Britten was clearly not an easy man to get to know, but Carpenter has managed to present the complicated, creative and flawed Ben in what must surely be the composer's seminal biography.
What makes this work so well is the way that Carpenter has used the major works (in particular the operas)to mirror events taking place in Britten and Pears's lives. Carpenter gives us an insight into the operas which grounds them very much in Britten's day to day experiences and psychologically in the complex psyche of the foremost British composer of the twentieth century. Themes of loss of innocence, the existence of evil, the intrinsic yet often covert homosexuality of so much of the material used sit alongside Britten's personal ambiguities ("I don't think Ben really took sides", Myfanwy Piper [Britten's librettist for Turn of the Screw] revealingly states).
The biography reveals the incredible amount of life Britten managed to squeeze in to his 63 years. The sheer variety of experiences and people he worked with and knew are enormous, but Carpenter is also able to demonstrate the huge output which continued to the very end of Britten's life (and even though the book contains an abridged chronological list of works this in itself is very useful, as is, incidently, the chronological list of interviews undertaken by Carpenter).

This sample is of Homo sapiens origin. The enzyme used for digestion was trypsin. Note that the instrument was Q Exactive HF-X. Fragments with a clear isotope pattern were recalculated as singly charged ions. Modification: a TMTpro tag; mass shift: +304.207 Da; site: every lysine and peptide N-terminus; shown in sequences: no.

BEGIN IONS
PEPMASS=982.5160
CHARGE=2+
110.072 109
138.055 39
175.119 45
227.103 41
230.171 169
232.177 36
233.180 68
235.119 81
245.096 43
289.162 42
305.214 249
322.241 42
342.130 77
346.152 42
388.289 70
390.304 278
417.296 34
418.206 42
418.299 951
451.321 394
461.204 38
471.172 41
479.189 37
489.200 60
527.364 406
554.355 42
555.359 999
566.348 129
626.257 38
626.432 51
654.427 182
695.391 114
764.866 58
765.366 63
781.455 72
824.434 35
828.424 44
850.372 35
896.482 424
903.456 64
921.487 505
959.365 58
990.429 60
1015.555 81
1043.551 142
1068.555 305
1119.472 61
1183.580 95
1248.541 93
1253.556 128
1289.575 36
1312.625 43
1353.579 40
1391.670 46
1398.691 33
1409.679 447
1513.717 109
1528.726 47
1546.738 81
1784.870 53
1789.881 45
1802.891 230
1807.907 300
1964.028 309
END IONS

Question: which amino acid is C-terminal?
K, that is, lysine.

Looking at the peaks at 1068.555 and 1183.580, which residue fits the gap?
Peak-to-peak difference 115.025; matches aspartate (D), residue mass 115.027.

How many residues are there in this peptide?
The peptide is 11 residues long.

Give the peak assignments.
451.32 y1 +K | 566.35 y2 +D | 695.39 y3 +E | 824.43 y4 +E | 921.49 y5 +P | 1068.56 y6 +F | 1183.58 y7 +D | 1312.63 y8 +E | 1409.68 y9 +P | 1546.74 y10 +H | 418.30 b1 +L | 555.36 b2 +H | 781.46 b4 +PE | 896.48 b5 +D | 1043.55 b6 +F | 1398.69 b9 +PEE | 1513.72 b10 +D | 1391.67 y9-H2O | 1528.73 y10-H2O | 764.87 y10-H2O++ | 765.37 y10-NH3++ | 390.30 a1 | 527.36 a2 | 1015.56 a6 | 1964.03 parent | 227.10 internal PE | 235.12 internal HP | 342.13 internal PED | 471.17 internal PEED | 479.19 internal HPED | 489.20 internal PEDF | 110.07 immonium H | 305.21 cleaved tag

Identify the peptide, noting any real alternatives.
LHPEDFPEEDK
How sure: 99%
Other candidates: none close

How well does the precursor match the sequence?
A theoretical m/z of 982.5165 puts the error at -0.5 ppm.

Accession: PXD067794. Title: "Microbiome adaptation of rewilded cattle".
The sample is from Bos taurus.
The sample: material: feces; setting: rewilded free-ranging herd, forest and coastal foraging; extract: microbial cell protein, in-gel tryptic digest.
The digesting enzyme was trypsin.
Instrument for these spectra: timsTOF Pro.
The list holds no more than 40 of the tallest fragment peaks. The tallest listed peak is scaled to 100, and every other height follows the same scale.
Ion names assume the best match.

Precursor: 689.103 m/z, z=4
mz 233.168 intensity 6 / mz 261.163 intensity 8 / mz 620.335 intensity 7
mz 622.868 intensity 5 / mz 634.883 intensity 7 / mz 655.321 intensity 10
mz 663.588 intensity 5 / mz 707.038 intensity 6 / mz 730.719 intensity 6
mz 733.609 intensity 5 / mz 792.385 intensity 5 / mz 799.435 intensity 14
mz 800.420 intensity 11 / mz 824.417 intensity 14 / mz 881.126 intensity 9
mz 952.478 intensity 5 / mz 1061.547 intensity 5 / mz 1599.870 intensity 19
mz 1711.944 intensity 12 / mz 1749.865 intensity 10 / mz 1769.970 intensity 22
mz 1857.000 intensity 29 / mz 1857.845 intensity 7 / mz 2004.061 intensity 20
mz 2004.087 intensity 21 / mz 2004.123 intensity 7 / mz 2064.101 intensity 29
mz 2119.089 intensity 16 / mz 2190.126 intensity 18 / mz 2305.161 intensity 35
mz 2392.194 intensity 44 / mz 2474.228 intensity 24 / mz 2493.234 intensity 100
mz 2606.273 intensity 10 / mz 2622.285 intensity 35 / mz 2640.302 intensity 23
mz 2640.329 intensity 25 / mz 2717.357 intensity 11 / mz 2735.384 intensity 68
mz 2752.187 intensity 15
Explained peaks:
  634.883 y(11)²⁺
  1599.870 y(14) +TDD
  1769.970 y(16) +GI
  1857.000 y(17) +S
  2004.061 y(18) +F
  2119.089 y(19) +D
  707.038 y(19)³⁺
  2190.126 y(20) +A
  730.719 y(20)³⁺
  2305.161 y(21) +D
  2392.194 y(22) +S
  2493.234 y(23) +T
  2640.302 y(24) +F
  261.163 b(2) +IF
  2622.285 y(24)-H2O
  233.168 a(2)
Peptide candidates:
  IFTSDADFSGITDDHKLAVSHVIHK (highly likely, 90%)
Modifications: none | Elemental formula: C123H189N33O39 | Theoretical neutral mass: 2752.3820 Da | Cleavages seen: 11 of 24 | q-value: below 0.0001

This marvellous book deserves to be better known both for its literary merit (and it is a fine example of how to write a biography) and for the insight it gives into the life and work of an extraordinary, monstrous, loveable man.